From Oddities to Ordinary? the Legal Profession's Changing Attitudes to Women Lawyers in Australia

Thursday, 14 July 2016: 09:20
Location: Hörsaal 17 (Juridicum)
Oral Presentation
Heather ROBERTS, ANU College of Law, Australia
In the last five years women lawyers have held prominent and powerful positions in the Australian community. In 2012, for example, when Prime Minister Julia Gillard’s ‘misogyny’ speech went viral on social media, the positions of Prime Minister, Governor-General, and national Attorney-General were all held by women lawyers, and three of the seven members of Australia’s highest court were also female. This paper examines how the profession’s attitudes towards women lawyers, and particularly women judges, have changed in Australia as women have graduallygained greater prominence in the profession.

Feminist scholars such as Thornton and Hunter have demonstrated that after the Australian legal profession’s doors were opened to women, women lawyers still faced a culture of hostility. This manifested variously through discriminatory briefing practices; the sexualisation of the female form; and, the gendered criticism of the appointment of women to the bench. However, as women became ‘ordinary’ in the profession and on the bench, did this also herald a change in attitude towards women in the law?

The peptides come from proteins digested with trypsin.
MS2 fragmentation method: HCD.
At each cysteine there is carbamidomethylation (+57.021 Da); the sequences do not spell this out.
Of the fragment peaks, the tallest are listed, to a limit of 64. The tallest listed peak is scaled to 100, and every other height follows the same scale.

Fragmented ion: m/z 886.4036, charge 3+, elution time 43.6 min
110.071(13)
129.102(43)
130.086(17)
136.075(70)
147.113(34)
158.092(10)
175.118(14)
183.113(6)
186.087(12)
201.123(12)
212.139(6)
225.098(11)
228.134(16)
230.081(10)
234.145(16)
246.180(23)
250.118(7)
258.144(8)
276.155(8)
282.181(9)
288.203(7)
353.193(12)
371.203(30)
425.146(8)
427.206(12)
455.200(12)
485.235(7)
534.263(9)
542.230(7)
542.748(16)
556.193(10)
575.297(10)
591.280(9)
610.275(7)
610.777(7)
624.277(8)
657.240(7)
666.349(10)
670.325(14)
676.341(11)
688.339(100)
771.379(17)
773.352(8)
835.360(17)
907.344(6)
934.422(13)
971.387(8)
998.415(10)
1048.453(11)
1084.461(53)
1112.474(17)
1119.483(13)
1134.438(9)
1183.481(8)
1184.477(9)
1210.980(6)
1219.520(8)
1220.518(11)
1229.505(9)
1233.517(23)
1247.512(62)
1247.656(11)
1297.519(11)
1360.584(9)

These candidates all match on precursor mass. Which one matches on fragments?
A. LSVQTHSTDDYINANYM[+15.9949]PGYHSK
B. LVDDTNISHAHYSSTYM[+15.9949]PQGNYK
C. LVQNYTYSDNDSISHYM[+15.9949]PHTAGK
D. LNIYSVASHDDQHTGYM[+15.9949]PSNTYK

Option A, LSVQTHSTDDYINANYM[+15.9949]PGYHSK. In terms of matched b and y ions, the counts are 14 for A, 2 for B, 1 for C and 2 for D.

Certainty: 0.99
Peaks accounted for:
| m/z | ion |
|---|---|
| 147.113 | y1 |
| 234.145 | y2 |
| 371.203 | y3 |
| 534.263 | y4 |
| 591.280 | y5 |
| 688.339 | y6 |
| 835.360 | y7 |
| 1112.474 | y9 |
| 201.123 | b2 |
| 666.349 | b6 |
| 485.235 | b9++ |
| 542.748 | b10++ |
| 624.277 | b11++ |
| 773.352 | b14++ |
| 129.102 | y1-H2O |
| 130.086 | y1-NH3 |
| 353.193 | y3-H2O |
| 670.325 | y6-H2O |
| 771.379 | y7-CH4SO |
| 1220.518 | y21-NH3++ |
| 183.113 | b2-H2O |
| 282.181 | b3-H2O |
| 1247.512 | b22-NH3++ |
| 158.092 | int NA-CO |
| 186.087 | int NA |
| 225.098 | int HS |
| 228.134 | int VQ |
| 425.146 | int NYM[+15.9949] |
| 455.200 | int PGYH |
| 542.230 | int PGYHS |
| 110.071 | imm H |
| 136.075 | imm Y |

This paper explores this question through the lens of judicial swearing-in ceremonies. These ceremonies consist of speeches by leaders of the legal profession welcoming the new judge, followed by the judge’s inaugural address. Described as a 'eulogy for the living', this ‘ceremonial archive’ records how lawyers, including women lawyers, speak about gender and the profession, while the repetition of the ritual over time and across Australia’s vast geography provides a unique lens through which to explore changing attitudes.

Adopting a thematic approach, this paper demonstrates how key trends, including the depiction of the ‘mother judge’, and the ‘trailblazing women of the law’, dominate these ceremonial narratives. These are also themes which connect with international feminist analyses of how women have been welcomed to, and excluded from, the legal profession.